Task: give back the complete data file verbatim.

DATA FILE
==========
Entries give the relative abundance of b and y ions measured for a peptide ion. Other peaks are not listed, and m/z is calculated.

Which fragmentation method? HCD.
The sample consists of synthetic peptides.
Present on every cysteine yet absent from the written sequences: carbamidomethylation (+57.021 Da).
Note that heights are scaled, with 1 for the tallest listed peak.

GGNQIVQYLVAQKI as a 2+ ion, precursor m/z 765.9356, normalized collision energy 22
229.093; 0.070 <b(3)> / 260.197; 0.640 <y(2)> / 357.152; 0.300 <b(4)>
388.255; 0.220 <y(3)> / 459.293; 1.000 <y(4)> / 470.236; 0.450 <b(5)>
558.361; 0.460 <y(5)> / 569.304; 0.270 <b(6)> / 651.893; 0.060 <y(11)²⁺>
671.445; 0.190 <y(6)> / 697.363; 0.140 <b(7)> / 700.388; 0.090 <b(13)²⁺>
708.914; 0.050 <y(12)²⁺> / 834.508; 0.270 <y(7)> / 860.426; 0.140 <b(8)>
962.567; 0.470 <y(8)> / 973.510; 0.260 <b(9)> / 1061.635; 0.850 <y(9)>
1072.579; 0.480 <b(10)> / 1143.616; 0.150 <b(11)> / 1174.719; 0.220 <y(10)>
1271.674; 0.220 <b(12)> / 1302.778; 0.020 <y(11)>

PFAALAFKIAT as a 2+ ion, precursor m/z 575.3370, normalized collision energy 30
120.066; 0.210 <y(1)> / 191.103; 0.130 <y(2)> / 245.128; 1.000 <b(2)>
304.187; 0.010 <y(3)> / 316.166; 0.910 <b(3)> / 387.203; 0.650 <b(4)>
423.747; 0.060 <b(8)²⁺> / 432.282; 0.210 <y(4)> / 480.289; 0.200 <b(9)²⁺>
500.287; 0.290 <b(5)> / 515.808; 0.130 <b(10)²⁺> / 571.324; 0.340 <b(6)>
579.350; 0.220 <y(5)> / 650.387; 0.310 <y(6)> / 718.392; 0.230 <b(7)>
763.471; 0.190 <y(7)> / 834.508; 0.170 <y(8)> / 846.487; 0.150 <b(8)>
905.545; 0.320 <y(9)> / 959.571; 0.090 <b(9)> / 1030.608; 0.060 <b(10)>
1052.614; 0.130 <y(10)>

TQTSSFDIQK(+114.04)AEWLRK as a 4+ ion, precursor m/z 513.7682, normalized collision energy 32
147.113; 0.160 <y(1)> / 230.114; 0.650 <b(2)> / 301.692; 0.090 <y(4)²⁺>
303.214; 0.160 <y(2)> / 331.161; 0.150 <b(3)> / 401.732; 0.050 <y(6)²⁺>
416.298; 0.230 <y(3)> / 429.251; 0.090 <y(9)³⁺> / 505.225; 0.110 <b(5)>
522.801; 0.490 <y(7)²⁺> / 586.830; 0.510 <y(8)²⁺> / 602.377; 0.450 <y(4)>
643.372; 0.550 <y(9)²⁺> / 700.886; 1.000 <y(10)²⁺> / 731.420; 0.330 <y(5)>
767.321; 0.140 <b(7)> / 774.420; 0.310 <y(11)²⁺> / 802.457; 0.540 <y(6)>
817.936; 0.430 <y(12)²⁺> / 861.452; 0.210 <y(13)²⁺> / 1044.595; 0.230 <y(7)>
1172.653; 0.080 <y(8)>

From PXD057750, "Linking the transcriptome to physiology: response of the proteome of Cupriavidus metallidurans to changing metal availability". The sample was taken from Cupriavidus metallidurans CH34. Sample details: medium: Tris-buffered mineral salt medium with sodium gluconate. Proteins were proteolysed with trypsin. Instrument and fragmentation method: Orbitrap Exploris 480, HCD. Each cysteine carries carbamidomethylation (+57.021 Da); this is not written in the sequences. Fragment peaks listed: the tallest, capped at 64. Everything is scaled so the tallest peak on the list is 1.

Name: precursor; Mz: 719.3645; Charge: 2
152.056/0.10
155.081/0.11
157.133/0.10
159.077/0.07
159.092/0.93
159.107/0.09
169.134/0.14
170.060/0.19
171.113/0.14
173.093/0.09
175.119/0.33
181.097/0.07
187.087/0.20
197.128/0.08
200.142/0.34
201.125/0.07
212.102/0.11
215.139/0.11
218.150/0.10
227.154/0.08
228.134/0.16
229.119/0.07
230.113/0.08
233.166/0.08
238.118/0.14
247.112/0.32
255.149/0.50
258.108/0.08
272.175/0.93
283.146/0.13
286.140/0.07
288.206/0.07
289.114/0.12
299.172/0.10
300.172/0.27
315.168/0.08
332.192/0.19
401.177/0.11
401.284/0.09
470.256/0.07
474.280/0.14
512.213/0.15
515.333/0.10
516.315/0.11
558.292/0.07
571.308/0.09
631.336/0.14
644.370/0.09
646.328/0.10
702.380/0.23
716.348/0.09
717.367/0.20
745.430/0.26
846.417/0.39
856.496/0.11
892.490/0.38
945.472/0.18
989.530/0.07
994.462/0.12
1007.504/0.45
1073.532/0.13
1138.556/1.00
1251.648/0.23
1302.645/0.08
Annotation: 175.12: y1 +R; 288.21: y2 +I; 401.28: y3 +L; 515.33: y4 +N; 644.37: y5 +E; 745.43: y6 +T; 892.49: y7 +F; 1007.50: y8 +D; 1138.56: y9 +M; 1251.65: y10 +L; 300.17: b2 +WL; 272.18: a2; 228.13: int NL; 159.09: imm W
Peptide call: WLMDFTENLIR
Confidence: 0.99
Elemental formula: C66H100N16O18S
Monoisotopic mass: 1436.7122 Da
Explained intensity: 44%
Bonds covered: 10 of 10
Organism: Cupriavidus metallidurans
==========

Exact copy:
Entries give the relative abundance of b and y ions measured for a peptide ion. Other peaks are not listed, and m/z is calculated.

Which fragmentation method? HCD.
The sample consists of synthetic peptides.
Present on every cysteine yet absent from the written sequences: carbamidomethylation (+57.021 Da).
Note that heights are scaled, with 1 for the tallest listed peak.

GGNQIVQYLVAQKI as a 2+ ion, precursor m/z 765.9356, normalized collision energy 22
229.093; 0.070 <b(3)> / 260.197; 0.640 <y(2)> / 357.152; 0.300 <b(4)>
388.255; 0.220 <y(3)> / 459.293; 1.000 <y(4)> / 470.236; 0.450 <b(5)>
558.361; 0.460 <y(5)> / 569.304; 0.270 <b(6)> / 651.893; 0.060 <y(11)²⁺>
671.445; 0.190 <y(6)> / 697.363; 0.140 <b(7)> / 700.388; 0.090 <b(13)²⁺>
708.914; 0.050 <y(12)²⁺> / 834.508; 0.270 <y(7)> / 860.426; 0.140 <b(8)>
962.567; 0.470 <y(8)> / 973.510; 0.260 <b(9)> / 1061.635; 0.850 <y(9)>
1072.579; 0.480 <b(10)> / 1143.616; 0.150 <b(11)> / 1174.719; 0.220 <y(10)>
1271.674; 0.220 <b(12)> / 1302.778; 0.020 <y(11)>

PFAALAFKIAT as a 2+ ion, precursor m/z 575.3370, normalized collision energy 30
120.066; 0.210 <y(1)> / 191.103; 0.130 <y(2)> / 245.128; 1.000 <b(2)>
304.187; 0.010 <y(3)> / 316.166; 0.910 <b(3)> / 387.203; 0.650 <b(4)>
423.747; 0.060 <b(8)²⁺> / 432.282; 0.210 <y(4)> / 480.289; 0.200 <b(9)²⁺>
500.287; 0.290 <b(5)> / 515.808; 0.130 <b(10)²⁺> / 571.324; 0.340 <b(6)>
579.350; 0.220 <y(5)> / 650.387; 0.310 <y(6)> / 718.392; 0.230 <b(7)>
763.471; 0.190 <y(7)> / 834.508; 0.170 <y(8)> / 846.487; 0.150 <b(8)>
905.545; 0.320 <y(9)> / 959.571; 0.090 <b(9)> / 1030.608; 0.060 <b(10)>
1052.614; 0.130 <y(10)>

TQTSSFDIQK(+114.04)AEWLRK as a 4+ ion, precursor m/z 513.7682, normalized collision energy 32
147.113; 0.160 <y(1)> / 230.114; 0.650 <b(2)> / 301.692; 0.090 <y(4)²⁺>
303.214; 0.160 <y(2)> / 331.161; 0.150 <b(3)> / 401.732; 0.050 <y(6)²⁺>
416.298; 0.230 <y(3)> / 429.251; 0.090 <y(9)³⁺> / 505.225; 0.110 <b(5)>
522.801; 0.490 <y(7)²⁺> / 586.830; 0.510 <y(8)²⁺> / 602.377; 0.450 <y(4)>
643.372; 0.550 <y(9)²⁺> / 700.886; 1.000 <y(10)²⁺> / 731.420; 0.330 <y(5)>
767.321; 0.140 <b(7)> / 774.420; 0.310 <y(11)²⁺> / 802.457; 0.540 <y(6)>
817.936; 0.430 <y(12)²⁺> / 861.452; 0.210 <y(13)²⁺> / 1044.595; 0.230 <y(7)>
1172.653; 0.080 <y(8)>

From PXD057750, "Linking the transcriptome to physiology: response of the proteome of Cupriavidus metallidurans to changing metal availability". The sample was taken from Cupriavidus metallidurans CH34. Sample details: medium: Tris-buffered mineral salt medium with sodium gluconate. Proteins were proteolysed with trypsin. Instrument and fragmentation method: Orbitrap Exploris 480, HCD. Each cysteine carries carbamidomethylation (+57.021 Da); this is not written in the sequences. Fragment peaks listed: the tallest, capped at 64. Everything is scaled so the tallest peak on the list is 1.

Name: precursor; Mz: 719.3645; Charge: 2
152.056/0.10
155.081/0.11
157.133/0.10
159.077/0.07
159.092/0.93
159.107/0.09
169.134/0.14
170.060/0.19
171.113/0.14
173.093/0.09
175.119/0.33
181.097/0.07
187.087/0.20
197.128/0.08
200.142/0.34
201.125/0.07
212.102/0.11
215.139/0.11
218.150/0.10
227.154/0.08
228.134/0.16
229.119/0.07
230.113/0.08
233.166/0.08
238.118/0.14
247.112/0.32
255.149/0.50
258.108/0.08
272.175/0.93
283.146/0.13
286.140/0.07
288.206/0.07
289.114/0.12
299.172/0.10
300.172/0.27
315.168/0.08
332.192/0.19
401.177/0.11
401.284/0.09
470.256/0.07
474.280/0.14
512.213/0.15
515.333/0.10
516.315/0.11
558.292/0.07
571.308/0.09
631.336/0.14
644.370/0.09
646.328/0.10
702.380/0.23
716.348/0.09
717.367/0.20
745.430/0.26
846.417/0.39
856.496/0.11
892.490/0.38
945.472/0.18
989.530/0.07
994.462/0.12
1007.504/0.45
1073.532/0.13
1138.556/1.00
1251.648/0.23
1302.645/0.08
Annotation: 175.12: y1 +R; 288.21: y2 +I; 401.28: y3 +L; 515.33: y4 +N; 644.37: y5 +E; 745.43: y6 +T; 892.49: y7 +F; 1007.50: y8 +D; 1138.56: y9 +M; 1251.65: y10 +L; 300.17: b2 +WL; 272.18: a2; 228.13: int NL; 159.09: imm W
Peptide call: WLMDFTENLIR
Confidence: 0.99
Elemental formula: C66H100N16O18S
Monoisotopic mass: 1436.7122 Da
Explained intensity: 44%
Bonds covered: 10 of 10
Organism: Cupriavidus metallidurans